12.THE BANH MI HANDBOOK (Ten Speed Press, 2014, 126 pages, ISBN 978-1-60774-533-4, $17.99 US hard covers) is by Andrea Nguyen, cookbook writer and blogger-owner of www.vietworldkitchen.com. She also writes for the LA Times and Wall Street Journal. Here she creates a nifty book for making your own banh mi sandwiches, created by Vietnamese street vendors in the 19th century as a local equivalent to the French snack of pate and bread. You will need three things: a crusty-chewy bun (French stick preferred but ciabatta buns also seem to be popular), toppings such as daikon and carrot pickles, chile slices, cucumber strips, cilantro sprigs, etc., and a filling (grilled pork, roast chicken, pork liver pate, Vietnamese cold-cuts). Then it is just up to you to create a classic or a modern innovation. Arrangement is by ingredient: bread, toppings, cold cuts, chicken, seafood, pork, beef, vegetarian. There are even two slider recipes, although just about everything can be reduced in size for two-biter dishes. For when you get tired of sandwiches, she's also got banh mi lettuce wraps and a banh mi salad (you can use gluten-free croutons here). All of these are so tasty...Preparations have their ingredients listed in both metric and avoirdupois measurements; there is no table equivalents.
Audience and level of use: beginner, the curious snacker.
Some interesting or unusual recipes/facts: grilled lemongrass pork; peppery portobello; egg and tofu pancakes; shrimp in caramel sauce; chicken liver pate; Hanoi grilled chicken; chicken satay.
The downside to this book: I wanted more!
The upside to this book: you can have fun with this book.
Quality/Price Rating: 89.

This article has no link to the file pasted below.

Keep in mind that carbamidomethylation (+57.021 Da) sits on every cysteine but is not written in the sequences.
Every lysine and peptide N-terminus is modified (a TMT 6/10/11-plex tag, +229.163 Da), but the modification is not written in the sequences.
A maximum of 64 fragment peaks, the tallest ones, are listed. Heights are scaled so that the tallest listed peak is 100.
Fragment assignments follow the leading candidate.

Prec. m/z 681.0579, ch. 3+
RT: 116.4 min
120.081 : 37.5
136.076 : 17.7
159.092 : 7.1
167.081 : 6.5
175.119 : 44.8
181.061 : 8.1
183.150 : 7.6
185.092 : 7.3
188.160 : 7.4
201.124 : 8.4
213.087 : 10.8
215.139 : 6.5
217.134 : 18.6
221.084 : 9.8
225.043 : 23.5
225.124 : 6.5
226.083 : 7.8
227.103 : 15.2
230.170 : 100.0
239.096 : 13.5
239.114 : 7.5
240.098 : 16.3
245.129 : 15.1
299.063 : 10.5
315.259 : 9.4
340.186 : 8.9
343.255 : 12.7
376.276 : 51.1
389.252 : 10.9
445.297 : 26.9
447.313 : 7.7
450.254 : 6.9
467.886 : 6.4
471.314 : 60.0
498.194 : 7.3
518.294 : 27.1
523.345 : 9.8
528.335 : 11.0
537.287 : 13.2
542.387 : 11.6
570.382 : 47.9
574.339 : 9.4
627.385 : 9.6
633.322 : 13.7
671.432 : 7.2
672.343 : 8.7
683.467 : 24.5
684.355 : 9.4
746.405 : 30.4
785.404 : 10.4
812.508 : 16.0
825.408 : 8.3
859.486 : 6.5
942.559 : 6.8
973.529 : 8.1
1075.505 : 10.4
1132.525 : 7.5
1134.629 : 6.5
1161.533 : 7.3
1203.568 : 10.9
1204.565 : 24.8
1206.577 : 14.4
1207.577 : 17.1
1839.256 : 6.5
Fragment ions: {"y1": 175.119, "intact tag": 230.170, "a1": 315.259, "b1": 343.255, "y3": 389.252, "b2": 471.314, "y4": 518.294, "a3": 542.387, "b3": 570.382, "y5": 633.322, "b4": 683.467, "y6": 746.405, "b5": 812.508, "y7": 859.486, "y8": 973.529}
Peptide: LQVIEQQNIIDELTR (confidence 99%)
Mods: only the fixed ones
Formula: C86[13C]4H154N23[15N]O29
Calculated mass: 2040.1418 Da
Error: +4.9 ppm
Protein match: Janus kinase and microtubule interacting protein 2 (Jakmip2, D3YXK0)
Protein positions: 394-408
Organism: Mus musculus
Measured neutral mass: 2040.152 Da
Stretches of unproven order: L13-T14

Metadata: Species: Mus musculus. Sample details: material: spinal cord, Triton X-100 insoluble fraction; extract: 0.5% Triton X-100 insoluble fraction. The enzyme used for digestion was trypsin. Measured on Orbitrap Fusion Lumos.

13.UN-JUNK YOUR DIET (Skyhorse Publishing, 2014, 300 pages, ISBN 978-1-62873-771-4, $24.95 US hard covers) is by Desiree Nielsen, RD, who has a private practice in Vancouver BC. There are fifty recipes here, and a lot of material on how to shop, cook and eat right – in order to fight inflammation and thus feel better. Of course, she's a whole food advocate. The book has an evangelical tone, since it is addressed to food sinners who eat too much junk food. But then she is a motivational speaker on a mission to improve life's qualities. The important element here is how to shop. The preps are at the back, and indexed. She's also got resources lists and bibliographic references to her positions. Well-written with verve. Preparations have their ingredients listed in avoirdupois measurements, but there is no table of metric equivalents.
Audience and level of use: junk food addicts, others seeking nutritional information.
Some interesting or unusual recipes/facts: liquid gold smoothie; real muffin; breakfast bars; salad for breakfast; turmeric chicken; crunchy nut candy bars; greens and beans casserole; baked apple oat pudding.
The downside to this book: I wished that there were more recipes.
The upside to this book: I appreciate her take on muffins, and how today they are basically white sugar and white flour.
Quality/Price Rating: 89.